- Power: Graph of the average of the previous 10 seconds and activity average.
- R:HR: Graph of the average of the previous 30 seconds and average for each lap.
- RE: Graph of the average value of the previous 30 seconds.
In addition, a few others are recorded:
- xPower: Time-weighted exponential rolling average of the power, developed by Doctor Skiba. Calculated over the previous 25 seconds. Average value of all activity.
- Normalized Power®: Rolling exponential average power, from Training Peaks. Calculated over the previous 30 seconds. Average value of all activity, average for each lap and graph.
- Air resistance power: The resistance that air opposes when moving at a certain speed. Like any fluid (water for example), when moving within it opposes a resistance force that is proportional to the front surface and speed. The greater the surface and the higher the speed, the greater the resistance. It can be experimented by moving a hand in the water at different speeds, and with the palm perpendicular or parallel to the movement. If there were a headwind, we would have to add the speed that we have to that of the wind, and if there were a tailwind, we would have to subtract it. The application considers calm wind, that is, zero wind speed. The average value of all activity is displayed.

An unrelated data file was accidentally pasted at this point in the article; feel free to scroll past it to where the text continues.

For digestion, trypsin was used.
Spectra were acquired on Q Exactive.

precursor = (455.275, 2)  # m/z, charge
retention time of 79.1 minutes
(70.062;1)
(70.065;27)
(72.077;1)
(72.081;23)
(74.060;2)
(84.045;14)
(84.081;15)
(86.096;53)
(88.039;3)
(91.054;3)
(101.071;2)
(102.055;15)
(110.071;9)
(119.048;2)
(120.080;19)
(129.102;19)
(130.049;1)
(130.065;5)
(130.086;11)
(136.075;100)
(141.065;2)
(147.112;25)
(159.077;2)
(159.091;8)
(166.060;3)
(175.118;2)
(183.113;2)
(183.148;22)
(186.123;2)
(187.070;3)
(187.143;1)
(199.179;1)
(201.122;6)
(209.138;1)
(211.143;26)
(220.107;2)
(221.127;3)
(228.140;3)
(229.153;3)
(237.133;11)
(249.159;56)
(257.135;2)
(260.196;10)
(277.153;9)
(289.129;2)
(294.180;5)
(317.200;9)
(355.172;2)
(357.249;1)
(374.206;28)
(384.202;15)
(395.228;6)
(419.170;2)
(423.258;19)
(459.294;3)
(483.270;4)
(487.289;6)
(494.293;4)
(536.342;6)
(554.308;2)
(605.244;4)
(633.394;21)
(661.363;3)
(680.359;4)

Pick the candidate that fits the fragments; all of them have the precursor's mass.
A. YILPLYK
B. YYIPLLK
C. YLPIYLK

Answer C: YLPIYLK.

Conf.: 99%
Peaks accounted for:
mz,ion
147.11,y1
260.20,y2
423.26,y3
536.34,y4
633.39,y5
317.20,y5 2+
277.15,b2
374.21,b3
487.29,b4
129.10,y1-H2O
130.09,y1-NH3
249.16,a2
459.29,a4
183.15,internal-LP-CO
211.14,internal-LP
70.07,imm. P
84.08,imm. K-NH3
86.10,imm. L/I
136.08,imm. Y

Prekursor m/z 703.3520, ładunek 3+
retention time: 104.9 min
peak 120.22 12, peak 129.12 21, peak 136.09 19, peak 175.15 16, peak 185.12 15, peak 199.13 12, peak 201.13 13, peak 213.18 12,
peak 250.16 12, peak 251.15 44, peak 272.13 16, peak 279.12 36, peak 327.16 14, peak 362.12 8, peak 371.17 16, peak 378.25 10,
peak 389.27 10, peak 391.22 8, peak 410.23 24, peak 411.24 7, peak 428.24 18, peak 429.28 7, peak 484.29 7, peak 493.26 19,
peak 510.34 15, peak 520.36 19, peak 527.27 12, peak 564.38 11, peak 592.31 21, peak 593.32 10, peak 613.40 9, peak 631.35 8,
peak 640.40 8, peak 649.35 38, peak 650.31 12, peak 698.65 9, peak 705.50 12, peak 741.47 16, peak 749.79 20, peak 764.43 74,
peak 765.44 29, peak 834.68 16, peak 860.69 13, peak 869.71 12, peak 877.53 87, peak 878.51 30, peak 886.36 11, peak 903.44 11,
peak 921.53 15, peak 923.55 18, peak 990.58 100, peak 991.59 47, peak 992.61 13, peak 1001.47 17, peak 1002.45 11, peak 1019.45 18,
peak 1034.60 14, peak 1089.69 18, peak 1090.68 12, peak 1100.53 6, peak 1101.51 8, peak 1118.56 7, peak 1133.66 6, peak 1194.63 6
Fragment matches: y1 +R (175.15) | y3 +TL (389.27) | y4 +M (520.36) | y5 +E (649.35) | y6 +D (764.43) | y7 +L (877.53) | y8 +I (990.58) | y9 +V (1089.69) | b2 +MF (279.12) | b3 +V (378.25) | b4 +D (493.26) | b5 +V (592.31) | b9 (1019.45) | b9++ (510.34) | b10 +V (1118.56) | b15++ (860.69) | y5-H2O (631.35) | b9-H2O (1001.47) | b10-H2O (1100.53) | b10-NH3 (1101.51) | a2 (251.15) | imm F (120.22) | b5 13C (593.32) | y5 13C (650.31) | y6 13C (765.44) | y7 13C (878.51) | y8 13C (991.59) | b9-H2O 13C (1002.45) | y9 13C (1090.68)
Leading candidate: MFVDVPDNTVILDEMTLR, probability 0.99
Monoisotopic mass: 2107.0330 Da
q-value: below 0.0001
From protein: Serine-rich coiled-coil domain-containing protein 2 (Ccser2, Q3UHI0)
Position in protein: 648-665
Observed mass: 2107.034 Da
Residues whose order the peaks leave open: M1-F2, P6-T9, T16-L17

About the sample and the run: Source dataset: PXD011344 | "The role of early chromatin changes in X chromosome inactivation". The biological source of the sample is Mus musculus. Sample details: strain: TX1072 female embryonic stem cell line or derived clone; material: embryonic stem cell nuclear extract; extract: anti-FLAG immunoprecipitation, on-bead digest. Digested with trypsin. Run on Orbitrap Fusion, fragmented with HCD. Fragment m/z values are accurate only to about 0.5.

- rIC: Coefficient of intensity according to speed. Indicates the intensity in relation to the threshold speed. A value of 1 would be the equivalent of running throughout the activity at the same speed as the threshold. What in Training Peaks they call rIF®. Average value.
- IC: The analog to rIC with power. IF® at Training Peaks. Average value.
Data field configuration
In our mobile we can configure the behavior of the application, both to see different data on the screen, and for its behavior.